The 2020 Australian of the Year, ophthalmologist James Muecke, plans to use his new title to increase awareness about the debilitating consequences of diabetes, but behind the scenes he has had to face his own health challenge.
- Dr James Muecke has devoted his career to treating and preventing blindness
- He says a neurological condition that affects his right hand has forced him to stop performing surgery
- He is calling for a tax on sugar to help prevent obesity and type 2 diabetes
The Adelaide eye doctor has spent about three decades working to prevent and treat blindness in some of the world’s poorest countries.
“We’re now seeing fantastic results. Children are surviving and they’re actually keeping vision, which is immensely satisfying,” Dr Muecke told 7.30.
“I loved the idea of doing very fine work with my hands and so microsurgery was always something that appealed to me as a doctor, and that then drove me down a pathway of ophthalmology.
“I loved the idea of surgery on the eye, such a delicate structure.”
In a cruel twist, Dr Muecke has revealed he has been forced to stop doing the surgery he loves because of an inherited medical condition.
“Unfortunately I have a neurological disability which I’ve inherited from my father, which is impacting on my ability to use my right hand,” he said.
“Fortunately it’s not a life-threatening condition but it is a career-destroying condition.
“In the next year or two I’ll have to bow out of my medical career sadly.”
Having tackled some of the most confronting eye conditions, Dr Muecke is philosophical about his own medical challenge.
“I’ve met many people in my life who’ve had much tougher battles and their resilience is incredibly admirable,” he said.
The condition has forced Dr Muecke to change his focus from surgery to advocacy.
Call for tax on sugar
He plans to use his Australian of the Year title to lobby hard for measures to tackle obesity, which can cause type 2 diabetes. The dietary-caused disease can cause blindness.
“Diabetes is now affecting one in 10 of our population,” he said.
“Every year I’m seeing more and more patients who are losing vision as a result of this disease, a disease which is actually entirely preventable.”
Dr Muecke is calling for a tax on sugar and said confronting advertising, similar to anti-smoking campaigns, was warranted.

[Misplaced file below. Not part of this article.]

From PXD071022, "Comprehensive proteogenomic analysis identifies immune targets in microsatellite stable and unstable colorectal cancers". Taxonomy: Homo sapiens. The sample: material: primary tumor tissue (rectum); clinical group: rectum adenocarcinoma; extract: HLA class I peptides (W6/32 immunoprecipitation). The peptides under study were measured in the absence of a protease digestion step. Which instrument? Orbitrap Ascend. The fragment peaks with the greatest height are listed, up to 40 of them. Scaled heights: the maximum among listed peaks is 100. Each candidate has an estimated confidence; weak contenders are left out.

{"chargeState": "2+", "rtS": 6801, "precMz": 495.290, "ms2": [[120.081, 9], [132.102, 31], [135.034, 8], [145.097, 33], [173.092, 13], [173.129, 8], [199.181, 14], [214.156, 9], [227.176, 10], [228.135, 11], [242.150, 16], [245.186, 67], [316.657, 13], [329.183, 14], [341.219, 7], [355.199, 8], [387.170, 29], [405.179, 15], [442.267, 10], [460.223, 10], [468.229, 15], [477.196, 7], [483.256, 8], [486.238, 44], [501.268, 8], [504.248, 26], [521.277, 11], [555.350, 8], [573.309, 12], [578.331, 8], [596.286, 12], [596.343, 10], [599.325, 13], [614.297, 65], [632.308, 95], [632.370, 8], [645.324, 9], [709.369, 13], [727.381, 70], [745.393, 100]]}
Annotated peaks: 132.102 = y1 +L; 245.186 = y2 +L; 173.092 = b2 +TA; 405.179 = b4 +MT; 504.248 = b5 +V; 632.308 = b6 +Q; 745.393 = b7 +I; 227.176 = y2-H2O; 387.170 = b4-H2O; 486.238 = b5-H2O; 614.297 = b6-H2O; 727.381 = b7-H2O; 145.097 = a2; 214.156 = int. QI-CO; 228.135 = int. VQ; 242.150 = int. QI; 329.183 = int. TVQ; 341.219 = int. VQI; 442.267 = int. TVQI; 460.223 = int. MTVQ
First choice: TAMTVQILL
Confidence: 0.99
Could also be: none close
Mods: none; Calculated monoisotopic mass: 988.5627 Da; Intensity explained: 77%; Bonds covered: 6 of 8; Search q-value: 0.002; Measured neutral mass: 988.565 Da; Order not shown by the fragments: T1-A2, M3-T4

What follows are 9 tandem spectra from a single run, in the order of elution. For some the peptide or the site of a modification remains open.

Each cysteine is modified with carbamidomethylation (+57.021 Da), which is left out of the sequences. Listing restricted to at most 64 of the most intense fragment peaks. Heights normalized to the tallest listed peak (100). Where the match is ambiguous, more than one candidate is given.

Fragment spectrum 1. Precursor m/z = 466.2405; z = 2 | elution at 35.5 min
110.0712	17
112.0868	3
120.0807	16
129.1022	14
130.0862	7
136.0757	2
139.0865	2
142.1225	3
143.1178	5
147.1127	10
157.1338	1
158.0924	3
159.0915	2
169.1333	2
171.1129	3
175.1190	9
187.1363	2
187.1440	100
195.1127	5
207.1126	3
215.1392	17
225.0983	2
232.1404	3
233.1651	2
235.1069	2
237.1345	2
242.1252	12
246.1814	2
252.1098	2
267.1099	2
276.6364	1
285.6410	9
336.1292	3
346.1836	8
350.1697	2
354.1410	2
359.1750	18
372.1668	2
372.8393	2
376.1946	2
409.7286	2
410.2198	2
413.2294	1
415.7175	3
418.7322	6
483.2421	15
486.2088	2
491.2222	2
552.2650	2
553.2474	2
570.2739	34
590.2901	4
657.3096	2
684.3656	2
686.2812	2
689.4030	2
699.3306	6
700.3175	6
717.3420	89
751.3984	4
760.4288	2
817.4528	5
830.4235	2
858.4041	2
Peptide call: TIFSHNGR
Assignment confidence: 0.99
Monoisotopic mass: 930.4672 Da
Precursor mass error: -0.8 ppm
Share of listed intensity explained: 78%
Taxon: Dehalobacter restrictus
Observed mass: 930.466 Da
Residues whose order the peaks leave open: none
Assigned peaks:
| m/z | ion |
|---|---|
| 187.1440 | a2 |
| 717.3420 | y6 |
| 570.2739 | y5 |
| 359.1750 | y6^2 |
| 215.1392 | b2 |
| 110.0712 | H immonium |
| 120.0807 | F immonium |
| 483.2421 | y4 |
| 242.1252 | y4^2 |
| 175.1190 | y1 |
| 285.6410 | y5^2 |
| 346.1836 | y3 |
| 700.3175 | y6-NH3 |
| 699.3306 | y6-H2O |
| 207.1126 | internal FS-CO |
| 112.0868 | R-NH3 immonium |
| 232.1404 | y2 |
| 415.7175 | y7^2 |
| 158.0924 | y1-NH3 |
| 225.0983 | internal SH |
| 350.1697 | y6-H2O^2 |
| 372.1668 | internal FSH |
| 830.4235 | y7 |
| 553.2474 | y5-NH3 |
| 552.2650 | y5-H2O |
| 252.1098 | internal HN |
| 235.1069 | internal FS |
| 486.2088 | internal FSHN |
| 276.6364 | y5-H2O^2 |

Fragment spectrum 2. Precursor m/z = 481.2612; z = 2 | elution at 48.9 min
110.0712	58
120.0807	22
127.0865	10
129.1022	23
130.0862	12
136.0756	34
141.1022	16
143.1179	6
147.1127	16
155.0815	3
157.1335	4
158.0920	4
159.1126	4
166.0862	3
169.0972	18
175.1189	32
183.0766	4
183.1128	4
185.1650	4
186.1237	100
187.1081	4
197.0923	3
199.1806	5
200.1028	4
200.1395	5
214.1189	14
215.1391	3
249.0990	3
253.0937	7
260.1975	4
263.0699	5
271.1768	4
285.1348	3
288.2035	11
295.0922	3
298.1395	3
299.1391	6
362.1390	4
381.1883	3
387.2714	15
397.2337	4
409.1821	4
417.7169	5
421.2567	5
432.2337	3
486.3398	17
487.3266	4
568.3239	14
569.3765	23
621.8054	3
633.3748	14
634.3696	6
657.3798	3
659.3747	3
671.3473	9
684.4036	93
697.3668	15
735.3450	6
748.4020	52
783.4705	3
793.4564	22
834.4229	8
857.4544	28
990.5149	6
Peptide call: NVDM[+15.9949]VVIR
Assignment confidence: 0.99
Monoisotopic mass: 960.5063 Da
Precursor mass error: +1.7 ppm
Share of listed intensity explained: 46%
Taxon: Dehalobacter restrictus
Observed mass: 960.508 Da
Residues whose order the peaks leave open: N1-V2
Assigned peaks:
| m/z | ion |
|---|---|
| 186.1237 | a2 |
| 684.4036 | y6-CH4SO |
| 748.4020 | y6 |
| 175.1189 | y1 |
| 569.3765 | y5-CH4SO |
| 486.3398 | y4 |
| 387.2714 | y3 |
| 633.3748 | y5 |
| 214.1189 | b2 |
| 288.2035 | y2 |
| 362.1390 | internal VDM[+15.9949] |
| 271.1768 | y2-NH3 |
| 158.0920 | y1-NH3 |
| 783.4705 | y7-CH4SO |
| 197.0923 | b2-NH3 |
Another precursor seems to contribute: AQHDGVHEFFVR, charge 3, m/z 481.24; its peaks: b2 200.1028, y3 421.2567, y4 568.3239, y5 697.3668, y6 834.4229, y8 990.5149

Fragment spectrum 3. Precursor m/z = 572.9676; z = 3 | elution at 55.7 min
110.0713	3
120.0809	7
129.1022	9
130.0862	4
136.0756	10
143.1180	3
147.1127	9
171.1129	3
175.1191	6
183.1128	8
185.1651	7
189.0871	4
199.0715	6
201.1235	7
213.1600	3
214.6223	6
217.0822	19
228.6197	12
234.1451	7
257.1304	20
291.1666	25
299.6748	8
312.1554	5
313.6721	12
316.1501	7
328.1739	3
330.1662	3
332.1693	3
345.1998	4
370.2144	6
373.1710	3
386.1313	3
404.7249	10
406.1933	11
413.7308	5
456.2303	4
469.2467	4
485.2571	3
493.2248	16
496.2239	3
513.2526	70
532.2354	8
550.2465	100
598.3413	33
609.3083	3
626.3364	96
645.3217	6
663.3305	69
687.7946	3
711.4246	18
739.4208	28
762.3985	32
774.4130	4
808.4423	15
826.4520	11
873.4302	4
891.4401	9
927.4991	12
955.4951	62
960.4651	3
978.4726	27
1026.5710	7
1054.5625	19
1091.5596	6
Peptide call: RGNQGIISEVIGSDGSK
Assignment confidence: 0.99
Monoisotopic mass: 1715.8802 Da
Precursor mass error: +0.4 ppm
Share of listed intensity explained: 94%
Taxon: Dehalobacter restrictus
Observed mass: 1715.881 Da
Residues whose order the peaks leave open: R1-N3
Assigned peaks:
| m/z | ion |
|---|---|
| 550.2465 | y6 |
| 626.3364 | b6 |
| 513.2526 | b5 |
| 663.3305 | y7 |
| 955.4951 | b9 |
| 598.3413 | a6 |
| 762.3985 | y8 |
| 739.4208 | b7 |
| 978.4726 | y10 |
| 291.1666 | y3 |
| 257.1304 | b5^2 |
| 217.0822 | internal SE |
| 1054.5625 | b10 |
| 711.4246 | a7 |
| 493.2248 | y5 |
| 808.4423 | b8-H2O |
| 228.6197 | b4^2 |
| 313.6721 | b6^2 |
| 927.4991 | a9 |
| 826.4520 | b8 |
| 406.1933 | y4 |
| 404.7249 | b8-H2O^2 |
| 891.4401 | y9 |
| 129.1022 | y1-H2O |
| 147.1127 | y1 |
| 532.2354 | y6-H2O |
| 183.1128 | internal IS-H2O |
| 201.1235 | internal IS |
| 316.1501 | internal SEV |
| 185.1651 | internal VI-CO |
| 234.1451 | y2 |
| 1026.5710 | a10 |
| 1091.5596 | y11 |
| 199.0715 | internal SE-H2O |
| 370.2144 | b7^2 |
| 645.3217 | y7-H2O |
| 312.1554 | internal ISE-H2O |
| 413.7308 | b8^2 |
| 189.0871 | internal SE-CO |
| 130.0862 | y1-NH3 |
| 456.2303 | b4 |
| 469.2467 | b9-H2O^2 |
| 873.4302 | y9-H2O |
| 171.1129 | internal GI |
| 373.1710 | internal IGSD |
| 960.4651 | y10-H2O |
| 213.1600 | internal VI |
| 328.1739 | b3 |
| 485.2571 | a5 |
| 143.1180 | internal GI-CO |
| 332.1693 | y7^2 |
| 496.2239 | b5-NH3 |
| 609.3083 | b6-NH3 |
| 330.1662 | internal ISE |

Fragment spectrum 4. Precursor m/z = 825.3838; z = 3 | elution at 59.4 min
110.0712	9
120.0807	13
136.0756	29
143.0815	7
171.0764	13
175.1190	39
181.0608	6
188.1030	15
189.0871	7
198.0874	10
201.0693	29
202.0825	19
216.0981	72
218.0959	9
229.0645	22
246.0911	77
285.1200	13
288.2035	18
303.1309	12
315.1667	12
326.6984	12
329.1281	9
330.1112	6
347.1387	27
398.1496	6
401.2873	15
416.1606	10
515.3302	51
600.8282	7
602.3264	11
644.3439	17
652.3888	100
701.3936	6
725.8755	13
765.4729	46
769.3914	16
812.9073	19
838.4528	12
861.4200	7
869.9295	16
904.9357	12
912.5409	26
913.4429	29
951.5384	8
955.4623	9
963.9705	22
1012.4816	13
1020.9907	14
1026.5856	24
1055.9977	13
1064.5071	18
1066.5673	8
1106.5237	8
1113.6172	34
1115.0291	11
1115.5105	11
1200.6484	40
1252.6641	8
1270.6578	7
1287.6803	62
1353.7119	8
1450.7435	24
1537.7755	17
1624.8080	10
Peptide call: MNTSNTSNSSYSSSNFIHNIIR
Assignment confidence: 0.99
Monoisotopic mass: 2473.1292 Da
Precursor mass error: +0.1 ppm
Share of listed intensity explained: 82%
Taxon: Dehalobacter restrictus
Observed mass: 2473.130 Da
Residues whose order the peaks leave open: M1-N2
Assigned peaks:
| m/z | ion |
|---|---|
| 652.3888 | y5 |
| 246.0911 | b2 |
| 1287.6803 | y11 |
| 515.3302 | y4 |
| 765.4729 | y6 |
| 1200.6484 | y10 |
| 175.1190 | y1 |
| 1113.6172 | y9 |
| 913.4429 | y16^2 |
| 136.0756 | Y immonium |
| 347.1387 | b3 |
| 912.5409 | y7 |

“The government can help by reducing the time and space for sweet products, particularly during children’s TV,” he said.
“I think we need to have a clearer labelling system of sweet products, and for those products with high sugar content, taxing would be very important to help people choose lower sugar alternatives,” he told 7.30.
‘He’s an inspiration’
Diabetes cost Neil Hansell his eyesight. He is now the face of Dr Muecke’s campaign to highlight the debilitating consequences of the disease.
“Basically I went to bed one night, woke up the next morning and everything was black,” Mr Hansell said.
“I would describe Dr Muecke as being very, very passionate at what he does, extremely loyal to all the people who come and see him.
“He’s an inspiration really. I put him up there with Fred Hollows, he’s that good.”
It is an obvious comparison, but Dr Muecke said he was forging his own path.
“Well Fred [Hollows] was an absolute Aussie hero, he’s a legendary character, he was an ophthalmologist like myself. Fred’s passion was cataract blindness — that is the leading cause of blindness in the world.
“My agenda is that there are quite literally hundreds of eye diseases, many of these are blinding and some are deadly,” he told 7.30.
Dr Muecke’s charity work goes back decades. In 2000 he co-founded Vision Myanmar and a few years later Sight for All, an organisation which uses Australian and New Zealand eye specialists to train overseas doctors.
“We’ve trained colleagues across many of the poorest countries in Asia, including Cambodia, Laos and Myanmar, and ultimately our projects are now impacting on roughly a million people every year,” he said.
Watch this story on 7.30 tonight.